The name Calextone is a variant of Callisto, the nymph pursued by Jupiter that Juno changed into a bear (after which Jupiter raised her to the heavens to become the constellation we now know as Ursa Major). This afternoon in the Noontime Concerts series (“San Francisco’s Musical Lunch Break”) at Old Saint Mary’s Cathedral, Calextone was the name of a quartet of four women specializing in music from the Medieval and Renaissance periods. All four of them, Allison Zelles Lloyd, Shira Kammen, Frances Blaker, and Letitia Berlin, both sang and played on historically-appropriate instruments.
The selections chosen for the program covered a period of transition described in a scholarly paper by Rob C. Wegman as “from maker to composer.” Only four of the selections had named composers. These were Johannes Ciconia, Solage (of whom so little is known that his first name is uncertain), Matteo da Perugia, and Guillaume Du Fay. All four of these composers preceded what Kate van Orden called “the first century of print” in her book about the rise of “authorship” in music. That means that the music was documented in hand-written (and usually ornamented) codices. While the name of a composer may have been attached to such a document, the composer himself may not have had a hand (so to speak) in the content. As was the case with the other works on today’s program for which composers were not identified, the codex was the result of the effort of a scribe. Often it is difficult to identify who that scribe was, let alone how much he knew about the making of the music he was documenting.
The significance of the title of Wegman’s paper is that “making music” was originally just something that people did with instruments and their voices. This might be a solo activity or the result of several of these people gathering in a group. In many respects they are similar in nature to many of the earliest practitioners of jazz, who knew how to make music and never felt that ignorance of music notation was an impediment. Convergence on a systematic approach to notation, in turn, preceded the first efforts to print notated music; and, before that, it led to a new class of music makers (“composers”) who would work with notation without necessarily beginning with “making music” as a prerequisite practice.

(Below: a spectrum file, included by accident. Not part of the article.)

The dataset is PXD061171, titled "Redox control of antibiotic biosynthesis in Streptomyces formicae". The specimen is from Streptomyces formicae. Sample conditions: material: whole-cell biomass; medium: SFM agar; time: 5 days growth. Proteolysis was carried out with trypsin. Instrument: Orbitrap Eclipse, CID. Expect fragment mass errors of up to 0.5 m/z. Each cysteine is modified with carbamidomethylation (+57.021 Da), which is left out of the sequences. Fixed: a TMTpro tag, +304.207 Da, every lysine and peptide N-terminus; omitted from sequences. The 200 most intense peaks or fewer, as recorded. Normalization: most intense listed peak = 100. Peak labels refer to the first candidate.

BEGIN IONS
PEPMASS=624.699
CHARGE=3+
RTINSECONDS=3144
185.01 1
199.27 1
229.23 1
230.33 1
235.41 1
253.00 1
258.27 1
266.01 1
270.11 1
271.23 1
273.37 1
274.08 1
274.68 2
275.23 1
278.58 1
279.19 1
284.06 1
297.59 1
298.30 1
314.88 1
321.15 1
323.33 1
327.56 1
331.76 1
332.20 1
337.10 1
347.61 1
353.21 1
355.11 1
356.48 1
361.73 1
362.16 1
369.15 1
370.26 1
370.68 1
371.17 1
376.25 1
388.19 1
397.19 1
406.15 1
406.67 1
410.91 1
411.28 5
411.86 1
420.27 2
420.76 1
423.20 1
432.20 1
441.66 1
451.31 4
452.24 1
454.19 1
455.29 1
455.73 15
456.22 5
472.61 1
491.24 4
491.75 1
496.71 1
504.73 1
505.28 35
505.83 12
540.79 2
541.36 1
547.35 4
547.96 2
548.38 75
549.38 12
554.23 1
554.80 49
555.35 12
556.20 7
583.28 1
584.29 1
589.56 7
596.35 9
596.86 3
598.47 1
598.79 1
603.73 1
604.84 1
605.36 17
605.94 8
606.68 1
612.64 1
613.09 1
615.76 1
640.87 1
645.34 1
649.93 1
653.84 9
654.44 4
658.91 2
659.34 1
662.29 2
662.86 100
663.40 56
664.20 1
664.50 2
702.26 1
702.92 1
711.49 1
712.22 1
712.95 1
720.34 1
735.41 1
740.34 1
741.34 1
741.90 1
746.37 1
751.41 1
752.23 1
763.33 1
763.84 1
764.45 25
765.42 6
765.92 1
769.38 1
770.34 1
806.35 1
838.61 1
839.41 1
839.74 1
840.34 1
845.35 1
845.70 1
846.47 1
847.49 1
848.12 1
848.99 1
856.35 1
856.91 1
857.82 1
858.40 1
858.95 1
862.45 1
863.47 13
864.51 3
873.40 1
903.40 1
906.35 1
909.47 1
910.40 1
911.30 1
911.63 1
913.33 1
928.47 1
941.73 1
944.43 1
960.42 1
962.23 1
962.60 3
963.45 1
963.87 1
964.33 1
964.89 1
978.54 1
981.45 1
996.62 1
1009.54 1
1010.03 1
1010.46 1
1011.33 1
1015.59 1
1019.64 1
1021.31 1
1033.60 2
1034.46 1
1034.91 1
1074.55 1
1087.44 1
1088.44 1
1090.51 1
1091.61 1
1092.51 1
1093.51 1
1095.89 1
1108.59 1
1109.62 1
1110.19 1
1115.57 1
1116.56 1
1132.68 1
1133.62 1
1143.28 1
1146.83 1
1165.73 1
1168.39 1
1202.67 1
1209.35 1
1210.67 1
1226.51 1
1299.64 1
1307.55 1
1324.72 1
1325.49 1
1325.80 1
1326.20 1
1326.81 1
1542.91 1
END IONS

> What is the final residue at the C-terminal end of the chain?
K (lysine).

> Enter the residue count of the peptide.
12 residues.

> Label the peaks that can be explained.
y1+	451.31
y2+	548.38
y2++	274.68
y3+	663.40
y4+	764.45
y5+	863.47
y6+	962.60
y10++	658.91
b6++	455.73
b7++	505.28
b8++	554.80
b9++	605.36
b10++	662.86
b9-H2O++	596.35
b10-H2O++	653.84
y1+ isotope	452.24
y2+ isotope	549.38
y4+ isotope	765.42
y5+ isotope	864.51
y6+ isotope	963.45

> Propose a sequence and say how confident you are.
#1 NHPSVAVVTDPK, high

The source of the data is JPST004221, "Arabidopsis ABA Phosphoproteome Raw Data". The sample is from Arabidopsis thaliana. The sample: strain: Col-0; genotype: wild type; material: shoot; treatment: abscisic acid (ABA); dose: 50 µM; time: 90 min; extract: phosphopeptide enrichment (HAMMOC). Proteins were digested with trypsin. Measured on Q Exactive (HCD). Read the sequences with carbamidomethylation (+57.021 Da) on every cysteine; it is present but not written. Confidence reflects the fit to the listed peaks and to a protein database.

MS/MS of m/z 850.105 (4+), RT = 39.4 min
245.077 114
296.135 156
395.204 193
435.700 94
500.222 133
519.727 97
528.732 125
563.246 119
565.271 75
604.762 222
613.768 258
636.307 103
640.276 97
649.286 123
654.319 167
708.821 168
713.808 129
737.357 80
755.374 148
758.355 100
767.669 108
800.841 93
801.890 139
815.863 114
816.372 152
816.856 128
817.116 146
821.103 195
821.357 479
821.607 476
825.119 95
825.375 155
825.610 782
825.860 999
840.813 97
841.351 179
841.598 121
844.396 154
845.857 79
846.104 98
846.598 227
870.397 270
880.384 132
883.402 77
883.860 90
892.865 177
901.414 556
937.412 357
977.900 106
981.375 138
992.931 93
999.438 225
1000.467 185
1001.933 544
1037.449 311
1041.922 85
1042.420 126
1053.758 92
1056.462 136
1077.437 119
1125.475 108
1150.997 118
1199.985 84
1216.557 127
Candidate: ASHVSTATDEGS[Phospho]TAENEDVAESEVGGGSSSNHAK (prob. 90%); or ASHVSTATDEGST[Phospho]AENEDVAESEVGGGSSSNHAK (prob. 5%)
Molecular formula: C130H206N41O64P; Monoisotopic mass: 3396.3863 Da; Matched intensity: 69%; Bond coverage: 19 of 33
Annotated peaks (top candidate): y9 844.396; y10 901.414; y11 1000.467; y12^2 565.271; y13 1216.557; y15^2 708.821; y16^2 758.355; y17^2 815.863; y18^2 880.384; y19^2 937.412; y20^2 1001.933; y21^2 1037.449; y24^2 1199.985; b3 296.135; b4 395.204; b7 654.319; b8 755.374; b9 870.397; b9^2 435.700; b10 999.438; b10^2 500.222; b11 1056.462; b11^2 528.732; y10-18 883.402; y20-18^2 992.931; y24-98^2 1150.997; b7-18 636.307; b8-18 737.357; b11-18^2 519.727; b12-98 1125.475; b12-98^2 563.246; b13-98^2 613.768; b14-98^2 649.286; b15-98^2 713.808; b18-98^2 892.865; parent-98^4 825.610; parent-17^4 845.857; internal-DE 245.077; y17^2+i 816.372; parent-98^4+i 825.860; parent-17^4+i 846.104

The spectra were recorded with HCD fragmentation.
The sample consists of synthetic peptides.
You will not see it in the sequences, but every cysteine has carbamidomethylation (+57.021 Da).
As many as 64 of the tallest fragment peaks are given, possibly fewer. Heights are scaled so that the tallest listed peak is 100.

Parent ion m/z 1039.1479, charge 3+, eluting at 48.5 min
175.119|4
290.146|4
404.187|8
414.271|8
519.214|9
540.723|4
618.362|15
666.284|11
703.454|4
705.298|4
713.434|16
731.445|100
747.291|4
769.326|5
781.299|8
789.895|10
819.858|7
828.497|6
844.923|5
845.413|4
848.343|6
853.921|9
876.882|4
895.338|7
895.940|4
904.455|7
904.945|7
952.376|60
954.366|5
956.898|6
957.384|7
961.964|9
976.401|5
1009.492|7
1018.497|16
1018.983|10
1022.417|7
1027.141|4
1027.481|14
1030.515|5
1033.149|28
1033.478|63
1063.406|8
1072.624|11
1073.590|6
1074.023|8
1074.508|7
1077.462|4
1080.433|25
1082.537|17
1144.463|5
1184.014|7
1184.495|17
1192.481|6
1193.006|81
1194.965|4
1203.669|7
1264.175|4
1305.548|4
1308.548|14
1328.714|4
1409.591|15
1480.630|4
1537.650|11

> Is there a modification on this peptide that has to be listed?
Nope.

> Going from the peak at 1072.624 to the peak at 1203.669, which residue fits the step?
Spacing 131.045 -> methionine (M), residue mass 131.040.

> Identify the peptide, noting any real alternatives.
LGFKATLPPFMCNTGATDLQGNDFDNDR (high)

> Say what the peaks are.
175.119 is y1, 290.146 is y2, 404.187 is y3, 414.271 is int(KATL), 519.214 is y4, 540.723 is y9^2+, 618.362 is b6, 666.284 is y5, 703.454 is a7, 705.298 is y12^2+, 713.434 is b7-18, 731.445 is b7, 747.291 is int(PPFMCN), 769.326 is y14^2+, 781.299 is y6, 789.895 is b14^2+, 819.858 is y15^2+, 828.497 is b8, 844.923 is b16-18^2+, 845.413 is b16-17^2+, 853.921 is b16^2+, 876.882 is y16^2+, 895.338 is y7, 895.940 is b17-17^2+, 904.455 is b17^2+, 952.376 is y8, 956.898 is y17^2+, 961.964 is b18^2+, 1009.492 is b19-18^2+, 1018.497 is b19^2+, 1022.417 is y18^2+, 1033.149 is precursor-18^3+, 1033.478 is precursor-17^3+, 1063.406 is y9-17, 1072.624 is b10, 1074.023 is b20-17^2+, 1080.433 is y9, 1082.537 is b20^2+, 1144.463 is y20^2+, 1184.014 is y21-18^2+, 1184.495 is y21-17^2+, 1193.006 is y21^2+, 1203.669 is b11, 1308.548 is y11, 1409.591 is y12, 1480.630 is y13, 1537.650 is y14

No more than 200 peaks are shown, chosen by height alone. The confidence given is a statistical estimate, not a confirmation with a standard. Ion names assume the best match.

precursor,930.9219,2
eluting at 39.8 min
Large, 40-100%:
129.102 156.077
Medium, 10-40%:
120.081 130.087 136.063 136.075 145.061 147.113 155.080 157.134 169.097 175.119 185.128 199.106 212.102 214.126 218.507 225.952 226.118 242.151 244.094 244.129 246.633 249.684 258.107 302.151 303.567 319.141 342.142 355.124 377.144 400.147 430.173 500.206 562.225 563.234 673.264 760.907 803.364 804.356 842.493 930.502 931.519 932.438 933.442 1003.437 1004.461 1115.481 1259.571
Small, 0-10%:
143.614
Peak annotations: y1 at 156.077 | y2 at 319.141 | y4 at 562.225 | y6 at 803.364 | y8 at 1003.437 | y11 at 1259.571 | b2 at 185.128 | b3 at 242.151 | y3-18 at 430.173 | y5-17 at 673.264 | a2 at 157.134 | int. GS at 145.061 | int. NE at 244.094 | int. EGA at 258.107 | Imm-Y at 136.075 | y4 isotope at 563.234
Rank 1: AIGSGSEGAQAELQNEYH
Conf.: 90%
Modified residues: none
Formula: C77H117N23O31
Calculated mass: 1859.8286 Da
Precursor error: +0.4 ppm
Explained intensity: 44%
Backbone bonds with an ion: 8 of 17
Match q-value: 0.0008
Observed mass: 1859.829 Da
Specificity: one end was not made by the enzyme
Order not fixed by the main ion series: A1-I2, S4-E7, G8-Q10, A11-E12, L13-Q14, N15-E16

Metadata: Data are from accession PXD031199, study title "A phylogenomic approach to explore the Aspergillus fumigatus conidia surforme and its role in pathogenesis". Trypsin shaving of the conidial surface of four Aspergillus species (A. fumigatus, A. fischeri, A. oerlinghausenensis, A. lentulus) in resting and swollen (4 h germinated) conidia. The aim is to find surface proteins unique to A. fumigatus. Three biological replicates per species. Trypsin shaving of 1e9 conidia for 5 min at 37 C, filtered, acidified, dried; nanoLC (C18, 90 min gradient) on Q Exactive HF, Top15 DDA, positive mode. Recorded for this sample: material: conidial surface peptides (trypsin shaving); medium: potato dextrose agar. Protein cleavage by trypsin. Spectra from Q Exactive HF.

For those acquainted only with music that had been firmly grounded in publication, this afternoon’s selection would probably have had alien qualities. Multiple voices would be singing different melodic lines (thus marking the origins of counterpoint); but they would be singing at the same time to different words. The implication seems to have been that tunes came first, usually sung to words; and polyphony emerged as a practice of singing (or playing) several different things at the same time. What resulted was given the classificatory name “motet.” Furthermore, to the extent that they could be perceived at all, the words also had alien qualities, reflecting the predecessors of what we now call “modern” languages.
For all of that strangeness, though, Calextone could present their content with a highly affable style. (Those familiar with recordings by other early music groups might accuse them of being a bit too affable. Another school of thought suggests that secular music probably had a sharp edge of vulgarity to it. Calextone seems happier with the more refined rhetorical stance that we used to be able to find in recordings by Anonymous 4.) In addition Lloyd had a gift for presenting texts in strange words with a delivery that convinced the listener that they meant something, even if what they meant was in question. (This is a style often found among the best folk singers presenting songs from other countries.) The result was a recital that ran a bit on the long side but never seemed to strain the attention of the curious listener.